Trade mark infringementTrade mark registration grants the owner exclusive rights for using that trade mark in respect of the goods and services it is registered for. Nowadays, many business owners understand the need and benefits of trade mark registration, but business owners must also be aware that registration is not the last step to protecting your brand. It is up to business owners to be watchful of potential trade mark infringement and to ensure timely action is taken to enforce their rights.
What is trade mark infringement?Trade mark infringement is the unauthorised use of a registered trade mark. A conduct will amount to trade mark infringement when a sign is used as a trade mark and is substantially identical or deceptively similar to a registered trade mark. As a trade mark owner, it is important to monitor the market and ensure that no third party is taking advantage of your IP rights or to take action quickly if you believe that they are.The registered owner of the trade mark may start legal proceedings against a party that violates its trade mark rights, and such conducts are heard in the Federal Court, Federal Circuit court, or the supreme court of an Australian state and territory.
How to identify trade mark infringement casesUnder Section 120 of the Trade Marks Act 1995 (Cth) a person infringes a registered trade mark by:
- Using a sign which is substantially identical or deceptively similar to a registered mark in relation to:
- Verified English translation of the basic patent application
- Notice of Entitlement (this can be prepared and signed by an Australian Patent Attorney)
- A copy of PCT Article 19 and PCT Article 34 amendments if not published during the international phase
- A copy of the International Preliminary Examination Report if not published during the international phase
- Using a “well-known” mark for unrelated goods and services to those of which the trade mark is registered for (trade mark dilution).
How to avoid trade mark infringementGuaranteeing that your trade mark is unique from the onset can save your business from needlessly allocating budget and time. You should perform your due diligence and contact a trade mark attorney to help you perform a preliminary search of previously registered trade marks and pending applications before investing in developing a logo or a name.In other cases, the use of another person’s registered trade mark is not considered as trade mark infringement when the use is categorised as fair use.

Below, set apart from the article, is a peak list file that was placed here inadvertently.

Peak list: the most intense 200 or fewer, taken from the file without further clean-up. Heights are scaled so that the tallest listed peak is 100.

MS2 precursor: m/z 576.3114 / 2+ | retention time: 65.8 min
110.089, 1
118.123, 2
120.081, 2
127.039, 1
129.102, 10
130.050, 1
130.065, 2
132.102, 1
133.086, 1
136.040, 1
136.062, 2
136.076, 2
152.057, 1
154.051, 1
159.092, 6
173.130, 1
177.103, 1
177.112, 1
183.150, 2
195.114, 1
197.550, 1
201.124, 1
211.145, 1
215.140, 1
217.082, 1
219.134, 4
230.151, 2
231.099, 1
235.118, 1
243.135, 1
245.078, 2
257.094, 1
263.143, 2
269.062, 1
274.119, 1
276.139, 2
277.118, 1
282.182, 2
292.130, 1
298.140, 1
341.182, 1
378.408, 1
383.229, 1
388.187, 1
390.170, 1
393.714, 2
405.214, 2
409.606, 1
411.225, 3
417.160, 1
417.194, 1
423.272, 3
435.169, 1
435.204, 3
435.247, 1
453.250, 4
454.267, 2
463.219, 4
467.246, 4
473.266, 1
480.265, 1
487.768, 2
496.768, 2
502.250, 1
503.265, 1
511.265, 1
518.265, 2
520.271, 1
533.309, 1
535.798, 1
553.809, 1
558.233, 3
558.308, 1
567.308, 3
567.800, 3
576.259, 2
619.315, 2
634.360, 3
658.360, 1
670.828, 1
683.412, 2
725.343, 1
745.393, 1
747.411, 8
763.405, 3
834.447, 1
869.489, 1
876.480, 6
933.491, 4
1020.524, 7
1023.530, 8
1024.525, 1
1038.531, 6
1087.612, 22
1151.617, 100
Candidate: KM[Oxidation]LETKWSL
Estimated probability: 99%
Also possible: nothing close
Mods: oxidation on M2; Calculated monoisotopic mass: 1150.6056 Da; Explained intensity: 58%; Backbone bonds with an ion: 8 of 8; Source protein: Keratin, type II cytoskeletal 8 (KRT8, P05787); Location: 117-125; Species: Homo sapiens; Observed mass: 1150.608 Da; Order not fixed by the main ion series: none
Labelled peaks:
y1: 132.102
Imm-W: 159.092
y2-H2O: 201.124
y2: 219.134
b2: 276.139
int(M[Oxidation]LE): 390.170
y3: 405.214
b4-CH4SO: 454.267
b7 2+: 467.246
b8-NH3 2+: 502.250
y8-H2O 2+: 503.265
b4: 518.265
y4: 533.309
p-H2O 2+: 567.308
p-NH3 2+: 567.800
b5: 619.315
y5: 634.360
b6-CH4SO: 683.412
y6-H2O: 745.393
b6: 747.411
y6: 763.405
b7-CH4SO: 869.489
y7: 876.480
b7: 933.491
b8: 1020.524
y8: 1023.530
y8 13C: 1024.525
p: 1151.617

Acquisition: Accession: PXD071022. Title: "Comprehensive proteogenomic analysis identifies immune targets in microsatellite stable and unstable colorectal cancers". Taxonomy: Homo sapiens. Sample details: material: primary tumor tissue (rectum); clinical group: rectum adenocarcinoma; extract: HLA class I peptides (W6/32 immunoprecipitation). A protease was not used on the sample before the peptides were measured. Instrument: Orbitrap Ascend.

Example of trade mark infringementA Cautionary Tale Société Des Produits Nestlé SA & Anor v Christian & Anor (No.4)  FCCA 2025 In Société Des Produits Nestlé SA & Anor v Christian & Anor (No.4)  FCCA 2025  James Christian, the proprietor of an online vitamin business called A-sashi Vitamins (a spin from the Japanese beer Asahi), incorporated and registered a business name, two domain names and a Facebook page bearing the word “A-sashi”.Nestlé, who owned a range of trade marks which contained the word MUSASHI in relation to performance vitamins and nutrition products, sued Christian and sought to cease the production of the A-sashi supplements. The court ruled that the ‘Sashi’ in both trade marks was similar enough for consumers to be confused into thinking that the products of both lines were connected. After an unsuccessful appeal, the court ordered Christian to pay Nestlé for damages. As of 2016, Christian was revealed to be still under debt to Nestlé.
This trade mark infringement case underlines the importance of having an original mark and performing a trade mark search that covers both similar and identical trade marks. A trade mark attorney specialises in this type of searches and will be able to assess the strength of your mark.